Poet in the City volunteer John Whiting on an evening of Olympic-inspired event Poetry & Sport at Kings Place hosted by Clare Balding and featuring poetry read by past Olympic medallists.
Jayshree Viswanathan, PinC event manager introduced the participants noting that only Poet in the City could organise and event on the evening of an England World Cup football match. Unfortunately one of the stars the American track & field athlete Edwin Moses was unable to attend.
For those that attended it was a treat of an evening. The evening started and the discussion and poetry was punctuated with some exciting ‘sport-inspired’ music from Denys Baptiste and his jazz quartet. Clare Balding talked of the importance of the Olympic legacy quoting from Tennyson’s Ulysses (…To strive, to seek, to find and not to yield.) words chosen to be carved, with others, on the Olympic wall. In introducing Tanni Grey Thompson she noted that in addition to winning gold medals she had set more than 30 world records and that she was now a Baroness and involved in House of Lords committees.
Tanni replied that she was an independent cross bench peer (working with a lot of old men) and that like training for sport most of it was boring but necessary to get to the good things. With Clare she discussed recent changes in attitude to Paralympic sports and that she and Chris Holmes were charged with the legacies side of Paralympics sports.
Tanni read three poems that had meant something to her:
Dignified by Sean Old Soldier’Brien;
The Present by Michael Donaghy; and
Talent by Carol Ann Duffy
Clare Balding introduced William Sieghart who was the inspiration behind the new compilation Winning Words which was launched that day and that many of the poems read were to be taken from the book William read Rudyard Kipling’s If – and following Romanian fencing medalist Laura Badea’s reading of three poems in Romanian he read an English translation of them. These were:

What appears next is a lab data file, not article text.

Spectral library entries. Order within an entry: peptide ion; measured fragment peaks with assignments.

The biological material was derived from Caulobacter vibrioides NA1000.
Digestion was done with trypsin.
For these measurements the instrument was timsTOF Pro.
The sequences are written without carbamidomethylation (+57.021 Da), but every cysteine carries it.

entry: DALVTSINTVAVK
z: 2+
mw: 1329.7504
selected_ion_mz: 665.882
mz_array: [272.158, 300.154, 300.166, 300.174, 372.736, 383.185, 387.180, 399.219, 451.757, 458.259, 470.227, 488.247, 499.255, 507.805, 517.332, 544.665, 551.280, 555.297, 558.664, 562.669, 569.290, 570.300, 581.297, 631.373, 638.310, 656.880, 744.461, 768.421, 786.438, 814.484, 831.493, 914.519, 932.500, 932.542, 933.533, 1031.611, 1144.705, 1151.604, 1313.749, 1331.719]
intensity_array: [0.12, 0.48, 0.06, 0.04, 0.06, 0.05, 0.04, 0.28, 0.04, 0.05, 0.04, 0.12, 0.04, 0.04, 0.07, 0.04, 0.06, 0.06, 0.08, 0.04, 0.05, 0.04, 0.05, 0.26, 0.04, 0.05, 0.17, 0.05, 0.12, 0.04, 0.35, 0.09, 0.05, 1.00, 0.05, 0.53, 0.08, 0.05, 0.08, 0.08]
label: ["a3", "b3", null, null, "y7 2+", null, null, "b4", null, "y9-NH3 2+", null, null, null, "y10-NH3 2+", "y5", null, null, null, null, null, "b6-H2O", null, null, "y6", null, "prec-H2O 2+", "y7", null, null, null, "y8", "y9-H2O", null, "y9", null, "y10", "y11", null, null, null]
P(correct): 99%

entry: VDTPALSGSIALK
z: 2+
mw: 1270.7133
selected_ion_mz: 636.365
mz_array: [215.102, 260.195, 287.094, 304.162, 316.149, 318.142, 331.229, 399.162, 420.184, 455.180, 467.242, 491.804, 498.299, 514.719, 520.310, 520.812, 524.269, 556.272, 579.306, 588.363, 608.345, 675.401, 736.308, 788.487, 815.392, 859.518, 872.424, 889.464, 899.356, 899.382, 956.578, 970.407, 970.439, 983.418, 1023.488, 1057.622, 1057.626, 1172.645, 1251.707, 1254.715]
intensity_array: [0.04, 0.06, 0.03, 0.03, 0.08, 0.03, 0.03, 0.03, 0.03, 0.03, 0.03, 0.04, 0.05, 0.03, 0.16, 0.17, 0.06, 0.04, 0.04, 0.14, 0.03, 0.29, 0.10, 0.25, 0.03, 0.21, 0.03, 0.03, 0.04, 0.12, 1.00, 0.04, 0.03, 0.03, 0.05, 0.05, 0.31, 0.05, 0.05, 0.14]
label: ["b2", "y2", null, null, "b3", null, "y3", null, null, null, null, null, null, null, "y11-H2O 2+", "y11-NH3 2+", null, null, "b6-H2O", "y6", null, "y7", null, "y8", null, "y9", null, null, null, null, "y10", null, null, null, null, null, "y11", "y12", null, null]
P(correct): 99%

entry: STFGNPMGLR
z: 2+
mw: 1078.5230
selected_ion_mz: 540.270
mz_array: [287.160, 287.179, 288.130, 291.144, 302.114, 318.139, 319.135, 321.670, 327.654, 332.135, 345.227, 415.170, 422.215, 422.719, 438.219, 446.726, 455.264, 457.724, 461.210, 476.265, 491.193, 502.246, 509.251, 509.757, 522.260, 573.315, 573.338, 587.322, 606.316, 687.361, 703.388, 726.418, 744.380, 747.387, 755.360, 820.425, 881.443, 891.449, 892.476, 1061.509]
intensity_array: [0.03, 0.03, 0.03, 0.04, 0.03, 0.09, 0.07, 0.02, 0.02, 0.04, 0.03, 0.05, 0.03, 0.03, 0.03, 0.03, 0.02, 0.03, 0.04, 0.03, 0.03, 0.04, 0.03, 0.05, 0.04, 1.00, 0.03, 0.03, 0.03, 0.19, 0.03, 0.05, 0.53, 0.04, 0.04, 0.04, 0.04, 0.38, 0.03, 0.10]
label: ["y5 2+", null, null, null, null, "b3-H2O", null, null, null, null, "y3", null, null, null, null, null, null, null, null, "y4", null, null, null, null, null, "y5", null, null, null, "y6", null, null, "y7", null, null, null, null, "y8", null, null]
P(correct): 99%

Running Girl by Gellu Naum;
A-Riding at Daybreak; and
A Lesson in Flight both by Nichita Stanescu.
Clare then introduced and interviewed Chris Holmes another prolific gold medallist, this time in swimming. Chris now works as Director of Paralympic Integration. Despite losing his sight suddenly at age 14 he considered that life has been a charmed journey for him. He had had 17 years of competitive swimming and the lessons he had learnt on the way helped him do his job today. He felt that poetry had parallels with sport in that it opened up that moment in which you learn about yourself.
He recited Happy the Man by John Dryden (…what has been, has been, and I have had my hour.) then told a story of his visit to one school where some pupils had thought he was Chris Hoy. One boy shouting out: “Oi mister. Where does your dog go when you are on your bike?” His dog was well behaved during the event but showed his dislike of Denys Baptiste’s saxophone.
The evening finished with William Sieghart reading:
What if this Road by Sheenagh Pugh;
High Flight (An Airman’s Ecstasy) by John Gillespie Magee;
Thinking by Walter D. Wintle; and
Invictus by William E. Henley.